One way in which an OSSE system may be validated is by comparing the impact of assimilating synthetic conventional observations from the nature run versus assimilation of real conventional observations. The impact is commonly measured via the use of the observation minus background (OB) statistics, with larger departures associated with larger impact. We have computed the radiosonde OB statistics for a set of experiments that assimilated real conventional observations for every named storm in the 2017 Atlantic hurricane season. We have also computed the OB differences every 3 h from our assimilation of synthetic radiosonde data from the nature run. Comparison between the real and synthetic OB statistics (Fig. 5) indicates the impact of assimilating nature run based observations is quite consistent with the impact of assimilating real observations.

Fig. 5.
Fig. 5.

Observation minus background (OB) statistics for wind vector components, temperature, and water vapor from assimilation of real radiosonde data for all named storms in the 2017 hurricane season (box-and-whisker plots) and from the conventional assimilation experiment in our study (green circles).

Citation: Monthly Weather Review 150, 3; 10.1175/MWR-D-21-0192.1

c. Description of the global OSSE system

Our global OSSE uses the NASA Goddard Global Modeling and Assimilation Office (GMAO) OSSE system described in Errico et al. (2017), which is based on a global 7-km grid spacing nature run with 72 vertical levels that spans two simulated years starting 1 May 2005. While the lower boundary conditions are from 2005 to 2006, the simulation is free running and is not intended to represent the real state of the atmosphere during the 2-yr integration. The NR data are available every 30 min, and the results have been extensively validated (Gelaro et al. 2015). Simulated observations from surface, ship, radiosondes, aircraft, and satellites consistent with the 2015 operational observing system are extracted from the NR, and the coverage and uncertainty have been calibrated to match the statistics of real observations so that the simulated data impact is the same as the impact of real observations (Errico et al. 2017).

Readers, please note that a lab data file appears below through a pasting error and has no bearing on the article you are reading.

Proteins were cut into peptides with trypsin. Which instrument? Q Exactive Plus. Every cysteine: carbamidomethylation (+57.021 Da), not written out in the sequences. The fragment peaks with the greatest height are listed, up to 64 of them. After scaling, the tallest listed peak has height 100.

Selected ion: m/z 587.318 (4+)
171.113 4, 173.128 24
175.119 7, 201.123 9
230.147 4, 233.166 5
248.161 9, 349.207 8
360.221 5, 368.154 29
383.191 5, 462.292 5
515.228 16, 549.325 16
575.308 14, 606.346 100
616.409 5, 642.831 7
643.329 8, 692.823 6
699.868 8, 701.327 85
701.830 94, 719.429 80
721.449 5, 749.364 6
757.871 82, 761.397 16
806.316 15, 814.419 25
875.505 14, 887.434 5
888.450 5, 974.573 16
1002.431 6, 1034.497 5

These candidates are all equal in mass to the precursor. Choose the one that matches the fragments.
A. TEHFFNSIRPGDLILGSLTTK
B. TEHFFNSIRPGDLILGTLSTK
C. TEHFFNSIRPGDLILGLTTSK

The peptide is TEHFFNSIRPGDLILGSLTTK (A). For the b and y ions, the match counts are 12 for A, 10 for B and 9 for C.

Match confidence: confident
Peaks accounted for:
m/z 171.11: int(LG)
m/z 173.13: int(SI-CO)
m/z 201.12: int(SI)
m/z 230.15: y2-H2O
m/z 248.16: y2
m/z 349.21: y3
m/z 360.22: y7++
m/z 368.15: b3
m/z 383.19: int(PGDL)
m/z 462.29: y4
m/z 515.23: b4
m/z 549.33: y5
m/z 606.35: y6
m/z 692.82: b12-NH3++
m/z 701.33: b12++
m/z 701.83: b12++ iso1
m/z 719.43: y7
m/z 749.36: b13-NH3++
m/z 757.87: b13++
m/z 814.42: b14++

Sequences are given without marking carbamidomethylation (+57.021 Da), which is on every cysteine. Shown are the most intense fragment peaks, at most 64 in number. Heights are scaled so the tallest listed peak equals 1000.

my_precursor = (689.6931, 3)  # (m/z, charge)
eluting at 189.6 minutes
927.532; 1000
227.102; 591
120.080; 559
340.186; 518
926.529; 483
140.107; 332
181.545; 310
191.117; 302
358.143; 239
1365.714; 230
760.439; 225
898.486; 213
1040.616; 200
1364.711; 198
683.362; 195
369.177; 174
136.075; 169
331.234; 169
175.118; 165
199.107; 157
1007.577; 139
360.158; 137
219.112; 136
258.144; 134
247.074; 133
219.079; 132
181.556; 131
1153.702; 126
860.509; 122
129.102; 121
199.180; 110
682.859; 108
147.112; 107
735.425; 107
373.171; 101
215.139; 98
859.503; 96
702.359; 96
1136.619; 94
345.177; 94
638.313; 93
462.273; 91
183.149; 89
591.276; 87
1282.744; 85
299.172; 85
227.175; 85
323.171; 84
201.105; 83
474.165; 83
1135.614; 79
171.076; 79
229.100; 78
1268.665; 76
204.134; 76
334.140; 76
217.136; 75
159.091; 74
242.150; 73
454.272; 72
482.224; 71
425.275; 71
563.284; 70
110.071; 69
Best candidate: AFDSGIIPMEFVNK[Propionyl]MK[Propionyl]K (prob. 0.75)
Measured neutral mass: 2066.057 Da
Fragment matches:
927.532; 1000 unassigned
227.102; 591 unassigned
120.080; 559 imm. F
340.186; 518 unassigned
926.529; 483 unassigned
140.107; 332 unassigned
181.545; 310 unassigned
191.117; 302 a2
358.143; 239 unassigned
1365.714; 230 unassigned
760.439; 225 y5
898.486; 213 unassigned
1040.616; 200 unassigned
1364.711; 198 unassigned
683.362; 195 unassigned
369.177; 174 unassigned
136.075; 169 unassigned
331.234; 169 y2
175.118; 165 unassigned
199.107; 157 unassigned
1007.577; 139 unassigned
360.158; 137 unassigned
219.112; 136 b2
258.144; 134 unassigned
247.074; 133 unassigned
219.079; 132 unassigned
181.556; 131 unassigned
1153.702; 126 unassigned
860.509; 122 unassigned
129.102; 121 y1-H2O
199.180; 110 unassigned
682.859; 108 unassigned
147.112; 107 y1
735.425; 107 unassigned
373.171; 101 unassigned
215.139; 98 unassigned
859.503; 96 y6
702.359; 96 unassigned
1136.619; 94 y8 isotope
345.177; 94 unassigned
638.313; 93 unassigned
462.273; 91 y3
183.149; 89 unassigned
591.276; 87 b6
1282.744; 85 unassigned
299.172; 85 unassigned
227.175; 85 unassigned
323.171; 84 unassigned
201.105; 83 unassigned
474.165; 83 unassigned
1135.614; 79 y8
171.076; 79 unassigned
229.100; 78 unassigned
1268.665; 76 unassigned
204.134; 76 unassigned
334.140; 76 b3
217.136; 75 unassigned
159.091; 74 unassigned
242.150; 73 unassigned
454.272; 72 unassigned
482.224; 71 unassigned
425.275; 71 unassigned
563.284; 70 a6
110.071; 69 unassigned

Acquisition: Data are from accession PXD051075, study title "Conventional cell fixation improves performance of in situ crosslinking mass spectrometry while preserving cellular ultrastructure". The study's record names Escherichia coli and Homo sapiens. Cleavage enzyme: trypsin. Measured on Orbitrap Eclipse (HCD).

The model used to assimilate both the 2015 observing system and the GeoMW observations is the Global Earth Observing System (GEOS) model (Molod et al. 2015) atmospheric data assimilation system (Rienecker et al. 2008). The model is run on a cubed-sphere domain with 25-km horizontal grid spacing and 72 vertical levels. Data assimilation is conducted using 3D-Var via the NCEP Gridpoint Statistical Analysis system (GSI; Kleist et al. 2009). While an upgrade has recently been made to the GMAO OSSE system to use the NCEP four-dimensional ensemble variational (4DEnVar) system, the new configuration had not yet been tested and validated prior to our experiments.

In contrast to the regional OSSEs, which assumed that the GeoMW field of regard would follow the hurricane track, we fixed the location of the GeoMW viewing domain and used a larger (5000-km diameter) field of regard in the global OSSEs. In the single GeoMW configuration, the field of view is centered at 15°N latitude and 90°W longitude and covers the Gulf of Mexico and much of the southern and southeastern continental United States (Fig. 6a). In the dual GeoMW configuration, the eastern and western fields of view are centered at 15°N latitude and at 75° and 135°W longitude, respectively (Fig. 6b). As in the regional OSSE experiments, we extract GeoMW profiles of temperature and water vapor in regions with precipitation rates less than 1 mm h−1, and average the NR fields to 25-km spatial resolution. While GeoMW data are expected to be available hourly, the GMAO OSSE system conducts data assimilation every 6 h. Our experiments assimilate data every 6 h from 23 June 2006 to 22 August 2006 (2 months). This spans the period for which calibrated observations were available for the GMAO OSSE system. Errors in the GeoMW soundings were specified as in the regional OSSEs (Table 1). In section 4 below, we describe the results of two OSSEs, corresponding to single and dual satellite configurations.

Fig. 6.
Fig. 6.

Plots showing the viewing regions (red) for the (a) single GeoMW configuration and (b) dual GeoMW configuration. Overlaid in red dots are the locations of the GeoMW observations assimilated at 0000 UTC 1 Jul 2006.

Citation: Monthly Weather Review 150, 3; 10.1175/MWR-D-21-0192.1